October 25, 2020

The Internet is being threatened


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I received a very interesting article from Alan Norton published on TechRepublic (Feb 3) under the title “10 threats to the Golden Age of the Internet”.

Mr. Norton says, “We are living in the best of times, when an Internet connection can be found almost everywhere, when the majority of the population participates, and when the governments of the world have, for the most part, maintained a hands-off policy. For many reasons, WWW could more appropriately stand for the Wild Wild West and not the World Wide Web. However, threats seem to lurk around every corner.”

He lists 10 threats and all are worrying.

Government regulations: The USA Congress was about to debate the SOPA (Stop Online Piracy Act) and PIPA (Protect IP Act) but thankfully they got cold feet because of the backlash from the American public and for the time being is dead. Norton warns: “Never underestimate the power of governments to destroy what they try to protect as they attempt to bring law and order to the Internet.”

Censorship: In a BBC World Service poll only a staggering low 53% of respondents felt “the Internet should never be regulated by any level of government anywhere.” Norton urges us all to take a look at China “to realize how government intervention can screw up a good thing.”

Taxes: Norton asks how long will it be before a “sin tax” is placed on persons viewing questionable sites, e.g. pornography, online betting, like the “sinful” products being sold by vendors – tobacco and alcohol.
Bandwidth limitations: This has already arrived in the USA. Norton lists the broadband bandwidth caps for major U.S. ISPs

Access charges: At the moment there are only a few free Wi-Fi options (Starbucks and McDonald’s are listed) whilst the George Bush Intercontinental Airport in Houston charges a whopping $4.95 per hour!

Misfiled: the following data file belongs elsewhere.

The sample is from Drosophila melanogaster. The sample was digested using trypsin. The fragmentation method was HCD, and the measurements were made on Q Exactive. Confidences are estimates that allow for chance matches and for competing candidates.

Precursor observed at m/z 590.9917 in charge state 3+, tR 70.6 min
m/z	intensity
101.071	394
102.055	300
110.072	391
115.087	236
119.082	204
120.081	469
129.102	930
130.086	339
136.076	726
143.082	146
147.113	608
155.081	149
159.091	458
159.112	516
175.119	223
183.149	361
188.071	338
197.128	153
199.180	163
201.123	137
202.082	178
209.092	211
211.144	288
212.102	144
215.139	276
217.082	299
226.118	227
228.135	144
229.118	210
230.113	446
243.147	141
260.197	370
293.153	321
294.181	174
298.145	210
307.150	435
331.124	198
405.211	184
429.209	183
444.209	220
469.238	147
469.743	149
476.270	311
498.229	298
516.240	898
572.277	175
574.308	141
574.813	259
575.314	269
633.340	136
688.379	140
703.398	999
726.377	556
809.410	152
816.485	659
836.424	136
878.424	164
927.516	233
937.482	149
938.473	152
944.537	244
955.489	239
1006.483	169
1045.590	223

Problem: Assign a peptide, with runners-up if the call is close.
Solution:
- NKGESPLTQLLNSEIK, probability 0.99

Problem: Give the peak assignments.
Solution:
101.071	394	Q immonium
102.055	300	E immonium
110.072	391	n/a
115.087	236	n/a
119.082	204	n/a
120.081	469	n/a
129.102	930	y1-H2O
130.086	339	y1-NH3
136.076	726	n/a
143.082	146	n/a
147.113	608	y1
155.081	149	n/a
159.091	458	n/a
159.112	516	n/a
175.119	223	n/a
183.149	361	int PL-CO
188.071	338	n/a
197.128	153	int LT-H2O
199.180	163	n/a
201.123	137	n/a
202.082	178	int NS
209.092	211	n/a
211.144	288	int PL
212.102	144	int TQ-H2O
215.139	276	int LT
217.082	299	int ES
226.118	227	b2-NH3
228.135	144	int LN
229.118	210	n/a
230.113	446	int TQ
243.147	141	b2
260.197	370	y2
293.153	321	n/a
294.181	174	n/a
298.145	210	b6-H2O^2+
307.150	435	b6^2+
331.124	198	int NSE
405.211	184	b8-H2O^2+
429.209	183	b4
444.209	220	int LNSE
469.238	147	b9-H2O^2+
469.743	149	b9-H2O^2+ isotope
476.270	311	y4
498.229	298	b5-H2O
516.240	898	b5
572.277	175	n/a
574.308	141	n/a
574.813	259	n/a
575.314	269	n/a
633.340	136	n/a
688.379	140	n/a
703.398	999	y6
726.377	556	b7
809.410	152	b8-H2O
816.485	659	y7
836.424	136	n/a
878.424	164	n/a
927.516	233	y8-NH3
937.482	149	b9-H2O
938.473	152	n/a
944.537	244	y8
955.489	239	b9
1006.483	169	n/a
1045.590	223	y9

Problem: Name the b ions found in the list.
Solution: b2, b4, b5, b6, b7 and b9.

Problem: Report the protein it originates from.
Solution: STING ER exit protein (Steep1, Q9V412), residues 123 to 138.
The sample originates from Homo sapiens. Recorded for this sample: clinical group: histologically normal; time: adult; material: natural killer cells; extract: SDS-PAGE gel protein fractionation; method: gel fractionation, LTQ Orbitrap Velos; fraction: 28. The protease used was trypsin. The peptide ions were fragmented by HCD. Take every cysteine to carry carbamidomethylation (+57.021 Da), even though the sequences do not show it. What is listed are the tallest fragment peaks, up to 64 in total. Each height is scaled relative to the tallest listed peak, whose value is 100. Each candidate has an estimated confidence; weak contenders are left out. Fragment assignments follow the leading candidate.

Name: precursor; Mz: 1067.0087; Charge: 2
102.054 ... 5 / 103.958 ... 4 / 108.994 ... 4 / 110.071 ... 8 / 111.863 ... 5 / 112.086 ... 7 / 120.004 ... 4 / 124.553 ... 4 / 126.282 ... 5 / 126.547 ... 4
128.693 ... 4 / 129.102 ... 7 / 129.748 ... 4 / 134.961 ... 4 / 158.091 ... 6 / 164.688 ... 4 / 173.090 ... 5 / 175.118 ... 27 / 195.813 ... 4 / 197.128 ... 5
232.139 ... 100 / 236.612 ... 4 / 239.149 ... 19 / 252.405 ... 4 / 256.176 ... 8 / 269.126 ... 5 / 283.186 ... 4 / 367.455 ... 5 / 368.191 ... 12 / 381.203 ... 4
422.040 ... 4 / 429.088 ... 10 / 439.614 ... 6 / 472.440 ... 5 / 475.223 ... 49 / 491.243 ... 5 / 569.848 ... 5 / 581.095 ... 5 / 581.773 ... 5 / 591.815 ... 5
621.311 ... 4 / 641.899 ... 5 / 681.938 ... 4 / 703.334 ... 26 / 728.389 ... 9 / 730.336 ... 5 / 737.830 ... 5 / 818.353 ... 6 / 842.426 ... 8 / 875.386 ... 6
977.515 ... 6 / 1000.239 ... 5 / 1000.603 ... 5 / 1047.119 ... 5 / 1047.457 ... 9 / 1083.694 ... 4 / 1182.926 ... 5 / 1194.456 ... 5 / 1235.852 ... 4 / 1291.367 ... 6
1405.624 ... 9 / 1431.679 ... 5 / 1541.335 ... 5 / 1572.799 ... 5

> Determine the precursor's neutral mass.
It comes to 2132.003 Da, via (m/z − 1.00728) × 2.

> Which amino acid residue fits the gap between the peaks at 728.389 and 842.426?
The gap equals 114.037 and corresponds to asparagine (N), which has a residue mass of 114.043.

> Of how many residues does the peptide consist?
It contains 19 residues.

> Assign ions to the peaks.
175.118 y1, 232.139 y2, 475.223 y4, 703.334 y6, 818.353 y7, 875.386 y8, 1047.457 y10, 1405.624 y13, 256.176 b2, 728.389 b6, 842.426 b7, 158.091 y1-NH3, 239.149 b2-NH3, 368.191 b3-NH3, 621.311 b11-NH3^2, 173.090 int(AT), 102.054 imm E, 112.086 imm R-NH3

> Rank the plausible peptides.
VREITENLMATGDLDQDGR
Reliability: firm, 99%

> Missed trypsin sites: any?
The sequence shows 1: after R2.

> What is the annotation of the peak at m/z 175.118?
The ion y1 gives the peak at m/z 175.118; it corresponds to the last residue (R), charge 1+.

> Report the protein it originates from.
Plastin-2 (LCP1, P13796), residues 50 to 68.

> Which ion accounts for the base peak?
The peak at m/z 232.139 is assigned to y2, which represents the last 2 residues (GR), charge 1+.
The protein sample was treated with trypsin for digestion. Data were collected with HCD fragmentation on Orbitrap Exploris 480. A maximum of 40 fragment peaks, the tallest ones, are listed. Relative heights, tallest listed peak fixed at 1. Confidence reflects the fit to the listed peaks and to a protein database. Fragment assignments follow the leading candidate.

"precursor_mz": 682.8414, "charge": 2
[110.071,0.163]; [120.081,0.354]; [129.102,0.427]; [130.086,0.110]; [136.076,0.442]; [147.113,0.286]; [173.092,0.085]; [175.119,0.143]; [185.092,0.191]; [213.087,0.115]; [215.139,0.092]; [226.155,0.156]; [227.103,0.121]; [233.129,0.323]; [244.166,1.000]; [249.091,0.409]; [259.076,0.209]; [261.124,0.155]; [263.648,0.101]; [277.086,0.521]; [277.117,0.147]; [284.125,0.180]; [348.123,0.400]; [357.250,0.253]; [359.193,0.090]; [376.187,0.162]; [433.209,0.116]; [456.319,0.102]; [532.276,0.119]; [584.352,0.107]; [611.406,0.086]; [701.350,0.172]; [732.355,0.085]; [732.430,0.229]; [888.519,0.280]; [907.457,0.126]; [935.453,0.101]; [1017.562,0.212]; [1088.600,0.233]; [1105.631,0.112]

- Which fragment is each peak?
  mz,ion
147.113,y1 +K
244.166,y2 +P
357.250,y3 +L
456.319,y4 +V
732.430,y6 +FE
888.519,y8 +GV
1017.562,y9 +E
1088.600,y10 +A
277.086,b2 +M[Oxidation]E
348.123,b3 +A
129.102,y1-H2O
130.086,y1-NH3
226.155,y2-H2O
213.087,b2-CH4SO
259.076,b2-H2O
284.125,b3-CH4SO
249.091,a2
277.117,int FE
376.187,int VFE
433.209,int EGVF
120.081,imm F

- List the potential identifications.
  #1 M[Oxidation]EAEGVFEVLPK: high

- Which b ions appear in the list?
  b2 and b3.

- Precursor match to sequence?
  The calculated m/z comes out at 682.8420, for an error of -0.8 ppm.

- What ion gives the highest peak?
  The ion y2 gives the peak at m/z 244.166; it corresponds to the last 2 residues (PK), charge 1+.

Internet money: Internet chits is suggested as a way of ensuring everyone has an Internet account to pay for Internet products and services like watching a video, downloading, reading, etc. Google Wallet and Paypal would likely to become the model that rules the web.

Subscription-based income model: At the moment web sites are mostly free because of the advertising-based income model “is alive and well”. But it is only a matter of time. Pundits are still saying that the subscription-based model is coming.

The end of free services like Skype: At the moment basic services are free when you contact other members online. Norton worries quite understandably that since Microsoft purchased Skype it “can only mean that those days are numbered.”

Copyrighted material: This is a problem, Norton says, that needs to be addressed because “Artists should be paid for their work.” However, he cannot see how another law would solve the problem.

Privacy abuse: “Your privacy is under assault.” Norton lists Governments who publish your public information, search engines that collect your search terms and IP address, cookies that track your browsing activity, hackers who steal your personal information, keystroke loggers tracking your every keystroke and local shared objects such as flash cookies that are used by Adobe Flash Player and are not removed by the normal methods of cookie removal.

Finally Norton praises Wikipedia who did the right thing in making a stand against the introduction of SOPA and PIPA and says “the single greatest threat to the Internet is apathy.”

I urge all of you to visit  www.techrepublic.com/blog/10things/10-threats-to-the-golden-age-of-the-internet/3024?tag=nl.e101 read and send it to your friends. Otherwise “we might soon find ourselves reminiscing about the days of unfettered [Internet] use and free access. Too good to be true can’t last forever. It is possible that most of it will last if we fight to keep it that way. But if that doesn’t work out, enjoy the Golden Age while it lasts.”

Thank you Alan Norton and TechRepublic for making us aware of this very serious threat.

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